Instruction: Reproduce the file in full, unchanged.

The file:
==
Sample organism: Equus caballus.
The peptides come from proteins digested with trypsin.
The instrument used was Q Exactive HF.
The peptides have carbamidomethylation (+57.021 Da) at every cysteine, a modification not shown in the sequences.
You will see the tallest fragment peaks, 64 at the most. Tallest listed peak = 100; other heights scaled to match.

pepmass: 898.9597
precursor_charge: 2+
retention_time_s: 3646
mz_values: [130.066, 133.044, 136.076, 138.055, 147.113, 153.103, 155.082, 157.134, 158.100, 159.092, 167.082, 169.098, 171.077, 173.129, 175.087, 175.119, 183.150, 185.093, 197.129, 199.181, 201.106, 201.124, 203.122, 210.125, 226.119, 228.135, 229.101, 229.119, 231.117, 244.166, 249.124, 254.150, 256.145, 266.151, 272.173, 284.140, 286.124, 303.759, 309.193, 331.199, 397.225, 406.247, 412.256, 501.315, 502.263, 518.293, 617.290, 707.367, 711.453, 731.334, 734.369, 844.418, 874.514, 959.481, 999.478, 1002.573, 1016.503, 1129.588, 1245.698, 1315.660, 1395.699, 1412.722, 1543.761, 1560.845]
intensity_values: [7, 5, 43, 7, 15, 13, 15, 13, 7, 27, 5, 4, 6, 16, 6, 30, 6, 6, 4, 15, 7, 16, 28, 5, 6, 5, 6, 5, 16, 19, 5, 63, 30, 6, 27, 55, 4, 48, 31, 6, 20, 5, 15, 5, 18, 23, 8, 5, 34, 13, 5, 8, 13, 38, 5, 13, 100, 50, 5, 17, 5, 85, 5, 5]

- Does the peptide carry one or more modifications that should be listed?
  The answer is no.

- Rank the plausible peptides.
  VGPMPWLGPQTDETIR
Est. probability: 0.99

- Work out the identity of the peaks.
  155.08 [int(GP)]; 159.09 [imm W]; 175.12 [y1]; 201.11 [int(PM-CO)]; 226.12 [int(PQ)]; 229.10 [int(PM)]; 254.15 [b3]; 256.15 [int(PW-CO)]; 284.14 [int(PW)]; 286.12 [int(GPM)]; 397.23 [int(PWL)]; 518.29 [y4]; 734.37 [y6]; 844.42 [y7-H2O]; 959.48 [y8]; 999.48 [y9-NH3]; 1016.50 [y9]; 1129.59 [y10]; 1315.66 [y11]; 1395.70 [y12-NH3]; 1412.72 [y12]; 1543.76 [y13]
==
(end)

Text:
Sample organism: Equus caballus.
The peptides come from proteins digested with trypsin.
The instrument used was Q Exactive HF.
The peptides have carbamidomethylation (+57.021 Da) at every cysteine, a modification not shown in the sequences.
You will see the tallest fragment peaks, 64 at the most. Tallest listed peak = 100; other heights scaled to match.

pepmass: 898.9597
precursor_charge: 2+
retention_time_s: 3646
mz_values: [130.066, 133.044, 136.076, 138.055, 147.113, 153.103, 155.082, 157.134, 158.100, 159.092, 167.082, 169.098, 171.077, 173.129, 175.087, 175.119, 183.150, 185.093, 197.129, 199.181, 201.106, 201.124, 203.122, 210.125, 226.119, 228.135, 229.101, 229.119, 231.117, 244.166, 249.124, 254.150, 256.145, 266.151, 272.173, 284.140, 286.124, 303.759, 309.193, 331.199, 397.225, 406.247, 412.256, 501.315, 502.263, 518.293, 617.290, 707.367, 711.453, 731.334, 734.369, 844.418, 874.514, 959.481, 999.478, 1002.573, 1016.503, 1129.588, 1245.698, 1315.660, 1395.699, 1412.722, 1543.761, 1560.845]
intensity_values: [7, 5, 43, 7, 15, 13, 15, 13, 7, 27, 5, 4, 6, 16, 6, 30, 6, 6, 4, 15, 7, 16, 28, 5, 6, 5, 6, 5, 16, 19, 5, 63, 30, 6, 27, 55, 4, 48, 31, 6, 20, 5, 15, 5, 18, 23, 8, 5, 34, 13, 5, 8, 13, 38, 5, 13, 100, 50, 5, 17, 5, 85, 5, 5]

- Does the peptide carry one or more modifications that should be listed?
  The answer is no.

- Rank the plausible peptides.
  VGPMPWLGPQTDETIR
Est. probability: 0.99

- Work out the identity of the peaks.
  155.08 [int(GP)]; 159.09 [imm W]; 175.12 [y1]; 201.11 [int(PM-CO)]; 226.12 [int(PQ)]; 229.10 [int(PM)]; 254.15 [b3]; 256.15 [int(PW-CO)]; 284.14 [int(PW)]; 286.12 [int(GPM)]; 397.23 [int(PWL)]; 518.29 [y4]; 734.37 [y6]; 844.42 [y7-H2O]; 959.48 [y8]; 999.48 [y9-NH3]; 1016.50 [y9]; 1129.59 [y10]; 1315.66 [y11]; 1395.70 [y12-NH3]; 1412.72 [y12]; 1543.76 [y13]